Nieman Foundation at Harvard
HOME
          
LATEST STORY
Five years in, Scalawag is reframing who gets included in “the South” (and how to build a business off it)
ABOUT                    SUBSCRIBE
June 4, 2014, 10:58 a.m.
Reporting & Production
LINK: www.capitalnewyork.com  ➚   |   Posted by: Joseph Lichterman   |   June 4, 2014

The New York Times has about 1,700 prewritten obituaries for when notable figures will die, according to a piece today in Capital New York. Using the lens of Maya Angelou’s death last week, Capital’s Johana Bhuiyan looks at how the Times readies its obituaries in the digital age.

Though it was updated after her death, Angelou’s obituary was initially written in 2011. Within minutes of her death, the obituary was posted online, along with a slideshow and a video. Times obituary editor William McDonald explained how the Times now approaches obits:

Editorially, the demands of the website and its readers — wanting the complete obit ASAP — have made it even more essential that we do as many as we can in advance, so they’re fairly ready to go when the death occurs. That includes not just the text but photos, slide shows, video features and whatever other digital bells and whistles we may want to add. All of which places some additional strains on our relatively small obituary department, but we’ve done well in meeting the challenge, I think.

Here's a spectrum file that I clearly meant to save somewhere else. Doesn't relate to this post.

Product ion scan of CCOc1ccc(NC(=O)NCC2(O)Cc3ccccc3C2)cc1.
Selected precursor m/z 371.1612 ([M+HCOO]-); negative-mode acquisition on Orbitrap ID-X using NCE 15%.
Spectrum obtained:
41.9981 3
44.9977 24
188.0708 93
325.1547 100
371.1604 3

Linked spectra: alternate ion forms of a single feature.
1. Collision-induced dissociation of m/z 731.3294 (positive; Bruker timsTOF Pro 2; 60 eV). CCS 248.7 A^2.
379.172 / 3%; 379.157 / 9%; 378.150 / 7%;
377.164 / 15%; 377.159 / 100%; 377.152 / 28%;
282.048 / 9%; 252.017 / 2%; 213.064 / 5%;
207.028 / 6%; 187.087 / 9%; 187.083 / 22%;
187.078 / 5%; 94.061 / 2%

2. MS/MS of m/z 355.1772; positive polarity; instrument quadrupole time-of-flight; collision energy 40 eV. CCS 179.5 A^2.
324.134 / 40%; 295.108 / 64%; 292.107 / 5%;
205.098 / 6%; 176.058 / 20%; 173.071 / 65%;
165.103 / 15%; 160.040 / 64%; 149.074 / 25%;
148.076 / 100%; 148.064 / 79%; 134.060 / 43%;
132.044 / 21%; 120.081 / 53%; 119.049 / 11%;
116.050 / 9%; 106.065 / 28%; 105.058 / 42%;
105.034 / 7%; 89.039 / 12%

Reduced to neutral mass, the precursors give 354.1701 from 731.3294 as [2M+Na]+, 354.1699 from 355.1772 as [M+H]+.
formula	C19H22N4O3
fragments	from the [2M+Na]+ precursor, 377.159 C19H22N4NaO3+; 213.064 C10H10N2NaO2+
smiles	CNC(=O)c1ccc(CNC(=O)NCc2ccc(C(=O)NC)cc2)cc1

Show tags Show comments / Leave a comment
 
Join the 50,000 who get the freshest future-of-journalism news in our daily email.
Five years in, Scalawag is reframing who gets included in “the South” (and how to build a business off it)
“What does it mean for a diverse group of young Southerners to be producing content that is read by mostly white folks — and white folks that are older than them?”
Galaxy brain: The neuroscience of how fake news grabs our attention, produces false memories, and appeals to our emotions
“Highly emotionally provocative information stands a stronger chance of lingering in our minds and being incorporated into long-term memory banks.”
Newsonomics: By selling to America’s worst newspaper owners, Michael Ferro ushers the vultures into Tribune
Astonishingly, history might argue that Sam Zell was only the third-worst owner in recent Tribune history.